## Classroom Visits Spring 2020

During the Spring 2020 semester, we continued with our BAMM @ Your School program. We were able to visit three elementary schools in February and March. We had more visits scheduled, but unfortunately, at the moment it seems unlikely that those visits will happen. We are following the appropriate social distancing recommendations to contribute to keep our community healthy.

We visited a 1st grade class at Deer Run Elementary and a 2nd grade class at Wyandot Elementary. On those workshops, students explored polyominoes. They each had a bunch of square tiles, and we started by asking them to take two tiles and put them together so that they share a full side. This was such an easy task that they looked at us intrigued, wondering if that was really all we were asking. Then we asked them to take two more tiles and try to come up with a different way of arranging the tiles, but again so they shared a side. This seemed a more interesting task, but it didn’t take them long to come up with the two different dominoes: vertical and horizontal. They were also able to conclude that a third one cannot be found.

The next task was to repeat the process with 3 tiles and then with 4 too. Some started competing with each other to see who could find more tetrominoes. Some were eager to go to the next step and asked “Can I try with 5 tiles now?”. We gave them a grid paper mat where they drew their findings. The last task was to make rectangles with pentominoes. They could use any they want, but if you’ve ever played tetris, you probably now this task is not as easy as it sounds.

At Glacier Ridge Elementary, we visited a 4th grade classroom and had them play games on graphs. We first talked a little about this other type of graph most of them were not familiar with and explained what a graph coloring is: one where connected vertices are of different colors. Then students chose a partner to play against and were given a board with a graph and some colored chips. To start, the players choose a set of colors to play with. One of the players is the “Maker”, trying to achieve a valid coloring, while the other player is the “Breaker” who is trying to ruin the coloring. However, the Breaker has to respect the coloring rule too, that is, they cannot put a color on a vertex if one of its neighbors already has that color. The players take turns placing a chip on an empty vertex each time.

Students played on different graphs and with different numbers of colors and came up with some winning strategies, sometimes for the Maker and sometimes for the Breaker.

BAMM @ Your School is free and its only subject to time availability. Find more information about the program here. Volunteers are very much welcomed and appreciated. Find out about the upcoming volunteering opportunities, in this and our other programs, and register here.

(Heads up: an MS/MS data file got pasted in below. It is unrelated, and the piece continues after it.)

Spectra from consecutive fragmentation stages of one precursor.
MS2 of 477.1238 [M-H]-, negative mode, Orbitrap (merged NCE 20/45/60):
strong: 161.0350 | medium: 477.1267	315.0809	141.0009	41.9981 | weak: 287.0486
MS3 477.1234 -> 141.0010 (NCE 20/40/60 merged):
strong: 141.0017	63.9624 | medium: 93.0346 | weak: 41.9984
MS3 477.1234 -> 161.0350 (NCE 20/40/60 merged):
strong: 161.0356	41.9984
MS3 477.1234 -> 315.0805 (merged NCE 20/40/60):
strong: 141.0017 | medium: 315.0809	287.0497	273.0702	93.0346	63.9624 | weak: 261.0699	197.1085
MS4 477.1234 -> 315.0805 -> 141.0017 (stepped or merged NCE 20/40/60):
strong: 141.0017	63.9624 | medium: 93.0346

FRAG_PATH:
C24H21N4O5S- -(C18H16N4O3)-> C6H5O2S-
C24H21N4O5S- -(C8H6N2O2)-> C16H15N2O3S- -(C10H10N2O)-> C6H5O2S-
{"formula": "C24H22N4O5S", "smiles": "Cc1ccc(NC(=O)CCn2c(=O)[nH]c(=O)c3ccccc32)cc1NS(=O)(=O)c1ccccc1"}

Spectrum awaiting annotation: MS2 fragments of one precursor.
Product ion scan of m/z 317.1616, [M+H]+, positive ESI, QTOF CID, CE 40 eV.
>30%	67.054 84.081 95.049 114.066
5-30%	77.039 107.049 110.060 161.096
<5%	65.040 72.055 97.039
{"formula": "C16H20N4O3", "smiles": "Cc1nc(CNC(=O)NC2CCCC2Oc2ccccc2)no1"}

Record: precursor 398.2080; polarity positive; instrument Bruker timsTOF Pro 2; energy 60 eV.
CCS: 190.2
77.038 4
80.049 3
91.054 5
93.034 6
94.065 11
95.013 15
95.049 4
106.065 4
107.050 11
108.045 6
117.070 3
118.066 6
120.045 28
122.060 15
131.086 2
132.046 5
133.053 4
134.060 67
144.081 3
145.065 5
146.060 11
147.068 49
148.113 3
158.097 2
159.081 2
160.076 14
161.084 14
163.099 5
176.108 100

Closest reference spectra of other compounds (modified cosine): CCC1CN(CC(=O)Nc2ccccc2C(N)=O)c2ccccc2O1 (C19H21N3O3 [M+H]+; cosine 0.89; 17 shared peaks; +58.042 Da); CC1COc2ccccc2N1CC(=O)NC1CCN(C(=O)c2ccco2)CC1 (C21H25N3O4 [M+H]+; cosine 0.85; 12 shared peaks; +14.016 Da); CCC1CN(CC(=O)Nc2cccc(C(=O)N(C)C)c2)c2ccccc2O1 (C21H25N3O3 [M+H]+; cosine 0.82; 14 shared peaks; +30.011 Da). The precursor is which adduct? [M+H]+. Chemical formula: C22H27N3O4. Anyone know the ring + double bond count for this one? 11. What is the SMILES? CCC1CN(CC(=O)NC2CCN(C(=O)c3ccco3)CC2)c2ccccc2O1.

## BAMM @ the Museum

This Spring we also finally started a couple of partnerships we were looking at since last year. The program is called BAMM @ the Museum and it is a great way for us to extend our programming to other cities in Ohio. Museums are great hubs for interactive learning and they often offer workshops and other programming beyond their permanent exhibits.

In February and March, we visited for the first time two of our state’s great museums: AHA! A Hands-On Adventure, A Children’s Museum, in Lancaster, and The Works, Ohio Center for History, Art and Technology, in Newark.

AHA! is a very special museum for toddlers. There we set a station for three hours, during which a few toddlers stopped to play and experiment with materials such building tiles, rep-tiles puzzles, and Frogs and Toads. One 6-year old girl was very commited in trying all our activities and upon solving a puzzle looked at us like asking “What’s next?”

We crashed The Works on a slow rainy day but enjoyed hosting their Curious Kids program. Curious Kids is a weekly workshop for 2- to 6-year olds that lasts 30 minutes. Bart Snapp led a workshop on tilings and symmetries. The tables were fulled with wood tiles with different equilateral shapes and kids were asked to put them together creating patterns. He showed some examples with different types of symmetries and the little ones, with some help from their parents, were able to come up with examples of their own.

We promised to come back for Curious Kids every month. We will also join another one of their programs: Girls Night In, for teenage girls and their mothers.

We hope to find other museums in cities around Columbus, so that we can extend our math programming to all Ohio.

## BAMM and the AAASCEC

The Department of African American and African Studies has a Community Extension Center (CEC) located on the Near Eastside of Columbus. The CEC strives to provide academic and community education opportunities for its Near Eastside neighbors and the greater Central Ohio community. We were lucky to have come in contact with the AAAS Departament and are now joining their efforts offering math programming at the CEC.

On three consecutive Fridays in February and March, we offered a Mathmagic workshop there. Every session we taught one or two different magic tricks, so people who wanted to come to all would not be seeing repeated content. The workshop was addressed to middle school students, but some parents and other accompanying adults joined to. We were really happy to see adults and children alike very engaged in discovering the math behind the magic tricks.

That is not all, because we will be offering a math exhibit every month on the second Saturday. On those days, which we have called Math Day, from 12:30 to 3 pm everybody is welcomed to stop at the CEC and explore the beauty and richness of mathematics through numerous games, puzzles and crafts.

We also plan to keep on bringing more workshops for the K-12 students in the community, as well as other math programming.